who like horror films they will want it to be as scary as possible because this satisfies their
The action codes within the actual film involve the scenes where the mysterious and scary
happenings are occurring, for example when the door slams, the white footsteps on the floor and
the bed sheet moving up as if something’s underneath it. These scenes are shown to give a taster
to the audience of what the film is like and were chosen because they are particularly creepy.
This creates the idea of moral panic because the film comes across so real, people might believe
it exists in real life and as there have been other mysterious events that have actually happened it
links real events to texts in the media.
The Narrative codes first show that the women in the film is sure theirs something weird
going on at night, whereas the her partner gives the impression he doesn’t believe there’s
anything wrong as she asks him ‘you believe me right?’. This is stereotypical that the
female character would be worried or paranoid that something’s wrong and she’s scared,
whereas the male character’s gesture codes show it’s all a waste of time. This is the same
in most narratives; the female character represented to be scared and worried which
makes her seem more vulnerable.
Then they set up the camera to catch what happens, the man’s voice goes through that
the doors are locked and the alarm is on. This builds the audience’s expectation that
something must happen, otherwise they wouldn’t have included it in the trailer or film.
the audience can also relate to this because it’s what everyone does to make themselves
feel safe at night and this therefore gives them the impression that it’s no going to be
enough this time.
The trailer also contains some binary oppositions; first the name ‘paranormal’ is an
opposition, in the narrative something against the normal happens and this is
iconography of horror/thriller films because the narrative always contains an event
which goes against the usual everyday occurrences. Also the camera at night shows a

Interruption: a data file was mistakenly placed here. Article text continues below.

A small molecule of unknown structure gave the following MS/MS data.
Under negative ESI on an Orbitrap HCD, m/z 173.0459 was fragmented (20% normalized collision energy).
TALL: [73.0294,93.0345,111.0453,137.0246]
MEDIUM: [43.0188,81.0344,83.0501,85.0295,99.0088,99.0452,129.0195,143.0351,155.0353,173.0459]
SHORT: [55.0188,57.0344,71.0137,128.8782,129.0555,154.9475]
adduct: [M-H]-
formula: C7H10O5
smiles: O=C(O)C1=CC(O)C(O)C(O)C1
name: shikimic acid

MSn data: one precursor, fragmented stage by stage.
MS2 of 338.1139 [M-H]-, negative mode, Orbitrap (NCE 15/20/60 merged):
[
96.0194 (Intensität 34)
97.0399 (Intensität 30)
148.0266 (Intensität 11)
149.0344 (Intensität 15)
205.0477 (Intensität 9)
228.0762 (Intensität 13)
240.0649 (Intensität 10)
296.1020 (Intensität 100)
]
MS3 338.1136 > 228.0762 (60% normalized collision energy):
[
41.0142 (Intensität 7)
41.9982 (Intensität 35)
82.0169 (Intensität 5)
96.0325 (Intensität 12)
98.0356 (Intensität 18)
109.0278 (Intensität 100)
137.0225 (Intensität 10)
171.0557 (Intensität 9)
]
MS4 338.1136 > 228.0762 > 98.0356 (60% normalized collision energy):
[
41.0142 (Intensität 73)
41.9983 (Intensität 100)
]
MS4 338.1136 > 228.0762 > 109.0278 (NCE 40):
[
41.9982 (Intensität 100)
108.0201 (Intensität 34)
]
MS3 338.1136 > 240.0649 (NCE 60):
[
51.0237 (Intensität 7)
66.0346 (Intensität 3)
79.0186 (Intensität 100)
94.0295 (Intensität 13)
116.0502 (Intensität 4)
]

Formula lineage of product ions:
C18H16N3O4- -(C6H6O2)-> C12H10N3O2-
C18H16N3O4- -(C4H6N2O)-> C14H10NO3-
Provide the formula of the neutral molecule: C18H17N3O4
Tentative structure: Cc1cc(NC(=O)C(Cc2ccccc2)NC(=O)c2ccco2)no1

black and white scene, colours that oppose each other which have opposite connotations.
The man at the beginning of the trailer looks directly into the camera, making a direct mode
of address to the audience. This makes the narrative seem more important because the
characters are speaking and looking directly to the audience as if to say this is real and
serious. It makes the audience feel special because what they are saying is directed at them
and therefore they find it easier to empathise with the characters on the basis of what’s
happening to them.
The fact they are using a hand held camera shows the film has a low production value, the
trailer doesn’t show any special effects and this is all contributing to the make up of how real
The shots used are all simple, which again links to the low production values; the long shot of
them asleep where most of the action occurs is effective because it’s as if someone/thing’s
watching them. And the close and medium shots show the audience’s reactions and that
everyone is acting the same. This will attract the audience because they know everyone finds
it scary rather than just the individuals shown.
As the trailer moves on the editing involves very quick cuts that flash from one to the other;
the view is edited so it looks like an old tape, the visual noise effect as if a tape is rewinding
is flashed between shots, suggesting what’s happening has been going on for a while and
might not go away.
Intertext 2- The Awakening
• The Awakening is a Horror/Thriller film released on the 11/11/11 in the U.K and produced
by StudioCanal which is a French based production company and has the third largest film
library in the world.
• It was directed by Nick Murphy and stars Rebecca Hall and Dominic West.
• The narrative is set in 1921, where England is overwhelmed by the loss and grief of World
War I. Hoax exposer Florence Cathcart visits a boarding school to explain sightings of a
child ghost. Everything she knew unravels as the 'missing' begin to show themselves.
The diegetic sound is just the character’s voices throughout the trailer, they are shown in